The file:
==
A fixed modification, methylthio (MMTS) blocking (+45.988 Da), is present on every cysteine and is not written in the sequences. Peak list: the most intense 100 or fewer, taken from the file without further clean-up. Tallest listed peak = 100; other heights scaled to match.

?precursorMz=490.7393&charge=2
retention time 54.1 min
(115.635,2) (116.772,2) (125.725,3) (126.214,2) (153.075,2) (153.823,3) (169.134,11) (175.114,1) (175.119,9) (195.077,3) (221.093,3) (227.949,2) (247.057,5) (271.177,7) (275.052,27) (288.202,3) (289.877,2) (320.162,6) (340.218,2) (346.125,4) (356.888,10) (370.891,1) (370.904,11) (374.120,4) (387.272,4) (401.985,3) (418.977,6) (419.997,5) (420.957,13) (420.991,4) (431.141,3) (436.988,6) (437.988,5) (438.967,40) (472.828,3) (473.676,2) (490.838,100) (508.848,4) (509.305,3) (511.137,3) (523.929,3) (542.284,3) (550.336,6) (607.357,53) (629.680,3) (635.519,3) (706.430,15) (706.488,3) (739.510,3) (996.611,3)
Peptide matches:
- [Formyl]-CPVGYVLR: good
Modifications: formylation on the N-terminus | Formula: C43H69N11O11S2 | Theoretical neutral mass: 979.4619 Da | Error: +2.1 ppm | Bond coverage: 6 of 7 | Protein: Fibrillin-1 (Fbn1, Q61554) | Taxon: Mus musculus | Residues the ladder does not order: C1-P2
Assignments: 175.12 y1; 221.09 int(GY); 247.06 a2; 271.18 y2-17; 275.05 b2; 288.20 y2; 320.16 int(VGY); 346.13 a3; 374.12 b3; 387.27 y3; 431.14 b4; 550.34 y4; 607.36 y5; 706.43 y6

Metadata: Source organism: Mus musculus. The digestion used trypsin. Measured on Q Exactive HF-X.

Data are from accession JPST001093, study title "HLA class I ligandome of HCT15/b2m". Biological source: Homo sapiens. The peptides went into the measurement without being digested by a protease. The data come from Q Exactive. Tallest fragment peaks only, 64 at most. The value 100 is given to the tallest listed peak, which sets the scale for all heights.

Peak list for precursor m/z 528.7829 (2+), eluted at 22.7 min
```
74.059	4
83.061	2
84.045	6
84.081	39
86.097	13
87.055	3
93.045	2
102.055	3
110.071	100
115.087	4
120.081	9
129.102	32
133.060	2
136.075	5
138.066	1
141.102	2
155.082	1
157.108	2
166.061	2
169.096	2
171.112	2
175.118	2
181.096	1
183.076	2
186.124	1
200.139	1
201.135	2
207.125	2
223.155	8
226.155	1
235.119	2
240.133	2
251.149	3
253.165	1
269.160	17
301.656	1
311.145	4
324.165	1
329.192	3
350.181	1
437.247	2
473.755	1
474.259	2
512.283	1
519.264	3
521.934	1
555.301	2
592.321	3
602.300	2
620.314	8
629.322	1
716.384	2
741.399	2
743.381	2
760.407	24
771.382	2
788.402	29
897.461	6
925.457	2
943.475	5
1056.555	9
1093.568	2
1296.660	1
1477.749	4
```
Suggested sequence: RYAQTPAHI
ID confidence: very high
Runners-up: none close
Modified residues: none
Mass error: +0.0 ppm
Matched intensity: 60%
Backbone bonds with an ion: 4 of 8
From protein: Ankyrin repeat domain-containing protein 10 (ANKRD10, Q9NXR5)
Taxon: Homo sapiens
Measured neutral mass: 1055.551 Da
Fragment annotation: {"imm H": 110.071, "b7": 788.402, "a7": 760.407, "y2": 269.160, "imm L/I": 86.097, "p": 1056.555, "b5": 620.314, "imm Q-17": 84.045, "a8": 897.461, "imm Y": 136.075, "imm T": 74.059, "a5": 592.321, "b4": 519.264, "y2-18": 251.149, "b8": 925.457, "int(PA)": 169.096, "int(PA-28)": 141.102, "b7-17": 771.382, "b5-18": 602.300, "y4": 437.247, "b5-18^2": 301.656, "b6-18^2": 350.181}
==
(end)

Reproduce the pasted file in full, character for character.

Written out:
A fixed modification, methylthio (MMTS) blocking (+45.988 Da), is present on every cysteine and is not written in the sequences. Peak list: the most intense 100 or fewer, taken from the file without further clean-up. Tallest listed peak = 100; other heights scaled to match.

?precursorMz=490.7393&charge=2
retention time 54.1 min
(115.635,2) (116.772,2) (125.725,3) (126.214,2) (153.075,2) (153.823,3) (169.134,11) (175.114,1) (175.119,9) (195.077,3) (221.093,3) (227.949,2) (247.057,5) (271.177,7) (275.052,27) (288.202,3) (289.877,2) (320.162,6) (340.218,2) (346.125,4) (356.888,10) (370.891,1) (370.904,11) (374.120,4) (387.272,4) (401.985,3) (418.977,6) (419.997,5) (420.957,13) (420.991,4) (431.141,3) (436.988,6) (437.988,5) (438.967,40) (472.828,3) (473.676,2) (490.838,100) (508.848,4) (509.305,3) (511.137,3) (523.929,3) (542.284,3) (550.336,6) (607.357,53) (629.680,3) (635.519,3) (706.430,15) (706.488,3) (739.510,3) (996.611,3)
Peptide matches:
- [Formyl]-CPVGYVLR: good
Modifications: formylation on the N-terminus | Formula: C43H69N11O11S2 | Theoretical neutral mass: 979.4619 Da | Error: +2.1 ppm | Bond coverage: 6 of 7 | Protein: Fibrillin-1 (Fbn1, Q61554) | Taxon: Mus musculus | Residues the ladder does not order: C1-P2
Assignments: 175.12 y1; 221.09 int(GY); 247.06 a2; 271.18 y2-17; 275.05 b2; 288.20 y2; 320.16 int(VGY); 346.13 a3; 374.12 b3; 387.27 y3; 431.14 b4; 550.34 y4; 607.36 y5; 706.43 y6

Metadata: Source organism: Mus musculus. The digestion used trypsin. Measured on Q Exactive HF-X.

Data are from accession JPST001093, study title "HLA class I ligandome of HCT15/b2m". Biological source: Homo sapiens. The peptides went into the measurement without being digested by a protease. The data come from Q Exactive. Tallest fragment peaks only, 64 at most. The value 100 is given to the tallest listed peak, which sets the scale for all heights.

Peak list for precursor m/z 528.7829 (2+), eluted at 22.7 min
```
74.059	4
83.061	2
84.045	6
84.081	39
86.097	13
87.055	3
93.045	2
102.055	3
110.071	100
115.087	4
120.081	9
129.102	32
133.060	2
136.075	5
138.066	1
141.102	2
155.082	1
157.108	2
166.061	2
169.096	2
171.112	2
175.118	2
181.096	1
183.076	2
186.124	1
200.139	1
201.135	2
207.125	2
223.155	8
226.155	1
235.119	2
240.133	2
251.149	3
253.165	1
269.160	17
301.656	1
311.145	4
324.165	1
329.192	3
350.181	1
437.247	2
473.755	1
474.259	2
512.283	1
519.264	3
521.934	1
555.301	2
592.321	3
602.300	2
620.314	8
629.322	1
716.384	2
741.399	2
743.381	2
760.407	24
771.382	2
788.402	29
897.461	6
925.457	2
943.475	5
1056.555	9
1093.568	2
1296.660	1
1477.749	4
```
Suggested sequence: RYAQTPAHI
ID confidence: very high
Runners-up: none close
Modified residues: none
Mass error: +0.0 ppm
Matched intensity: 60%
Backbone bonds with an ion: 4 of 8
From protein: Ankyrin repeat domain-containing protein 10 (ANKRD10, Q9NXR5)
Taxon: Homo sapiens
Measured neutral mass: 1055.551 Da
Fragment annotation: {"imm H": 110.071, "b7": 788.402, "a7": 760.407, "y2": 269.160, "imm L/I": 86.097, "p": 1056.555, "b5": 620.314, "imm Q-17": 84.045, "a8": 897.461, "imm Y": 136.075, "imm T": 74.059, "a5": 592.321, "b4": 519.264, "y2-18": 251.149, "b8": 925.457, "int(PA)": 169.096, "int(PA-28)": 141.102, "b7-17": 771.382, "b5-18": 602.300, "y4": 437.247, "b5-18^2": 301.656, "b6-18^2": 350.181}